Personally, I think the BEST (most bestestest!) character re-spec system was in Kesmai. You could commit suicide, create a new character as an offspring of the first, and take a quest to pray at a temple and get access to your ancestor’s items and a portion of their XP. Thus, you ended up about 3/4 their level and had their gear. So, that’s a lot better to me than starting from the newbie zone killing rats again. Also you had to have someone escort your lvl 1 newbie to the temple - it wasn’t a cakewalk, and took friends to get you there so remaking a char wasn’t a casual thing.

Another thing about AO, that game truly typifies the “what the hell am I supposed to do” feeling that accompanies beginning some MMORPGs. They’ve done a little work to make starting out more user-friendly, but it still feels too thick, and a free week of play isn’t long enough (for me at least) to kick that feeling.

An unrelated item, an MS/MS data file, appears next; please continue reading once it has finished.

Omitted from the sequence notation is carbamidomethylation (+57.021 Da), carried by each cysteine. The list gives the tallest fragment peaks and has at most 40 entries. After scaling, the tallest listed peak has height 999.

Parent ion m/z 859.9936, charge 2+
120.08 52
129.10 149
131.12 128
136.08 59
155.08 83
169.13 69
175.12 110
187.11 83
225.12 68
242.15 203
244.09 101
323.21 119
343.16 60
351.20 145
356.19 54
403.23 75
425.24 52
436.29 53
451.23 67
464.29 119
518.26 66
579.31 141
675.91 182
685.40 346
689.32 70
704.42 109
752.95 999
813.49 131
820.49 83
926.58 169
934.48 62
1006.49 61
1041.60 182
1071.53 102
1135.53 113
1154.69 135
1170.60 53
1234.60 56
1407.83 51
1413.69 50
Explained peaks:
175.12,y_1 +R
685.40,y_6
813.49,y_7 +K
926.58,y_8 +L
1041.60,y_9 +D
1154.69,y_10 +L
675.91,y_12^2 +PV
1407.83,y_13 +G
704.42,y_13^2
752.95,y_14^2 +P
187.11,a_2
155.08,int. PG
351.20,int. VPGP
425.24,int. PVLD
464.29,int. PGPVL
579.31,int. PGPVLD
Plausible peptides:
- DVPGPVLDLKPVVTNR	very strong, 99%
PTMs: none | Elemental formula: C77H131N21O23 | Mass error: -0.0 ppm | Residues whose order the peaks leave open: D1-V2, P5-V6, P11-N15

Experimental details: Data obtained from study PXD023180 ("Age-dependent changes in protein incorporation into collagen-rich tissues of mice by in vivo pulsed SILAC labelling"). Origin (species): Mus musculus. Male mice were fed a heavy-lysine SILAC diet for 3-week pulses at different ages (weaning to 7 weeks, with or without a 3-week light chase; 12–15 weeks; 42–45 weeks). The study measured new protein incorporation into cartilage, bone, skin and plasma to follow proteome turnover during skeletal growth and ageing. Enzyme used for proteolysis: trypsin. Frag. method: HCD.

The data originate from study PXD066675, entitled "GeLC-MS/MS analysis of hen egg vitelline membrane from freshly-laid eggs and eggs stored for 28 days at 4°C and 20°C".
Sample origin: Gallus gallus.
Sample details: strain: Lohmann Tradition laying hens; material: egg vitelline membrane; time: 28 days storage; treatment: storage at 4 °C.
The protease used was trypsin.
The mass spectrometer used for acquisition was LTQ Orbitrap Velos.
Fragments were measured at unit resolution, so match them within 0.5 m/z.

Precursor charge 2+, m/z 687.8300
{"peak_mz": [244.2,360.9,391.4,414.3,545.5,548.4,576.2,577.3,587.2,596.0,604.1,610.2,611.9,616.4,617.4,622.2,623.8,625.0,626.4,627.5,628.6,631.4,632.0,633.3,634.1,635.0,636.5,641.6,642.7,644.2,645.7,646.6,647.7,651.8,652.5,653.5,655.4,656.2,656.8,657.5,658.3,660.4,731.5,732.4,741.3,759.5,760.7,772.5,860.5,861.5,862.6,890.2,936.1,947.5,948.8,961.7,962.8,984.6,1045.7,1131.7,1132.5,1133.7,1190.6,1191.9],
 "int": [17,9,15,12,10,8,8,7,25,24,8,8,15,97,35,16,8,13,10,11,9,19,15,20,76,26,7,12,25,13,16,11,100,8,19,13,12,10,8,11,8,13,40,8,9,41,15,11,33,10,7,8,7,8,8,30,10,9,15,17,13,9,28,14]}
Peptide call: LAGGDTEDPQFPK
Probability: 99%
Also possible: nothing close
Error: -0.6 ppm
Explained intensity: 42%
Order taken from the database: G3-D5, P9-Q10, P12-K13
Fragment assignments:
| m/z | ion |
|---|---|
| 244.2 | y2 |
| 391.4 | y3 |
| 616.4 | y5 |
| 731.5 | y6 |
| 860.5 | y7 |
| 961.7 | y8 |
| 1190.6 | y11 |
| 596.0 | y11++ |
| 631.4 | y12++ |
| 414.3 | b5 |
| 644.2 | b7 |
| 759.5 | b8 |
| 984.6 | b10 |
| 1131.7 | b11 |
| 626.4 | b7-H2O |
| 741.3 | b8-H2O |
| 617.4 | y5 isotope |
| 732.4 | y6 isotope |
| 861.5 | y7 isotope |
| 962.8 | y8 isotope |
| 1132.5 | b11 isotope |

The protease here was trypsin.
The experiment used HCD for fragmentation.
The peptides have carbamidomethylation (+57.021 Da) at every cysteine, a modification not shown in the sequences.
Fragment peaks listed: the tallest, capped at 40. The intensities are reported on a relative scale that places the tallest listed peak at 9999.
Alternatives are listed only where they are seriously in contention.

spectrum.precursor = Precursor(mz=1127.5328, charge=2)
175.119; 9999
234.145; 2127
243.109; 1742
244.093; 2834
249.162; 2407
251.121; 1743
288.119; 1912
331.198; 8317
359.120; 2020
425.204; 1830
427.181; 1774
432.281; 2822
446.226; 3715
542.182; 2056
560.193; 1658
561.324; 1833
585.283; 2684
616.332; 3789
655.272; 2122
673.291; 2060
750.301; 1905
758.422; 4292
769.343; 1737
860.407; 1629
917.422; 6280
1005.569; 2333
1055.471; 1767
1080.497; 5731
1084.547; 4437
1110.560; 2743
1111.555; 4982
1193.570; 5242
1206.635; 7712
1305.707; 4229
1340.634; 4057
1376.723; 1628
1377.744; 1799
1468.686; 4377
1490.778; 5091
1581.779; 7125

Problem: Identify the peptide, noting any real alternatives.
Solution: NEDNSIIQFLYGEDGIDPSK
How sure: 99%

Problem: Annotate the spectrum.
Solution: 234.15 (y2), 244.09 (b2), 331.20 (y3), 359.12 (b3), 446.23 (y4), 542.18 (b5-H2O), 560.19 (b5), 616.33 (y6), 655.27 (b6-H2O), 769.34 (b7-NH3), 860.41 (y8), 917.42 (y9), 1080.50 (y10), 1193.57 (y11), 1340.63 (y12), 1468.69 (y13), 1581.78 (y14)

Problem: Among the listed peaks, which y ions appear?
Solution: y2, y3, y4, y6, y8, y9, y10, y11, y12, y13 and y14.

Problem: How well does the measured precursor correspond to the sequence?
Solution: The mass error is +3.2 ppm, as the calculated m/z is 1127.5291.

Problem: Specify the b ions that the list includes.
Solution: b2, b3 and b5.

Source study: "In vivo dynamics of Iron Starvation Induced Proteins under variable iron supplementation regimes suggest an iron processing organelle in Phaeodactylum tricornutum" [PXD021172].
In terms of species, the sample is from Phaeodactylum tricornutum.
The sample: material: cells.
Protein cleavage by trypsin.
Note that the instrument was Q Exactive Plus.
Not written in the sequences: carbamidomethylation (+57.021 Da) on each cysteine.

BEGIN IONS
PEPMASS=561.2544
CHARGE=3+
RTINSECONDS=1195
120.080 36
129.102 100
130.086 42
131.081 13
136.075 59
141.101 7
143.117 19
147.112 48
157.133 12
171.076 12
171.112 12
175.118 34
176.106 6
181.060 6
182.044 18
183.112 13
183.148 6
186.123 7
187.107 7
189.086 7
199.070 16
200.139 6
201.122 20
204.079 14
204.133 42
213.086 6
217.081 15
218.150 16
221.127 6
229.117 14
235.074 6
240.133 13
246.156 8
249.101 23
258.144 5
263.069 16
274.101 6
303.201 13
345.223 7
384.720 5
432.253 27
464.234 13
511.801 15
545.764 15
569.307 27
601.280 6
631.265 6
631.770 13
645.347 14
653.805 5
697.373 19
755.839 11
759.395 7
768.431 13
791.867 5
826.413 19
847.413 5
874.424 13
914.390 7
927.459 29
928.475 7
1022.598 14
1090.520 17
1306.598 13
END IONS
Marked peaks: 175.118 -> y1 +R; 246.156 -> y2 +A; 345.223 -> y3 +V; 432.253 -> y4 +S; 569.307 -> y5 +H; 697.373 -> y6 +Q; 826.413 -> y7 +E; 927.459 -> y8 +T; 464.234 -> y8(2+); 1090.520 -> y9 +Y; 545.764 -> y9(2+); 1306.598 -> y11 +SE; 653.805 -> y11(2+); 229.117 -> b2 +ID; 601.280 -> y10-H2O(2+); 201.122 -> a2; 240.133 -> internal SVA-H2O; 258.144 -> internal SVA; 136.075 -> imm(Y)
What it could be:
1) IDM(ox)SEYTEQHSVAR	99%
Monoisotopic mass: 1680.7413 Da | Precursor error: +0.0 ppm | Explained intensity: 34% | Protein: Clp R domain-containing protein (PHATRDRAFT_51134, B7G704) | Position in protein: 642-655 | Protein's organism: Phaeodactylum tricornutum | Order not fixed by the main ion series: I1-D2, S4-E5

Contrast that to the first ever MMORPG I played, EQ, in which I loved the feeling of cluelessness…until my guy did a swan dive into this huge pit full of powerful enemies and was lost forever.

You can essentially respec in AC2 unless you’re really deep in, but then one would assume if you were that deep in you were happy with your character as is.

The Kesmai technique sounds interesting. In Everquest (and AC2), however, such a system would yield players who didn’t have enough skill for the difficulty at which they were playing. Contrary to popular (or at least vocal) opinion, there are character classes/options for whom play skill is an important factor.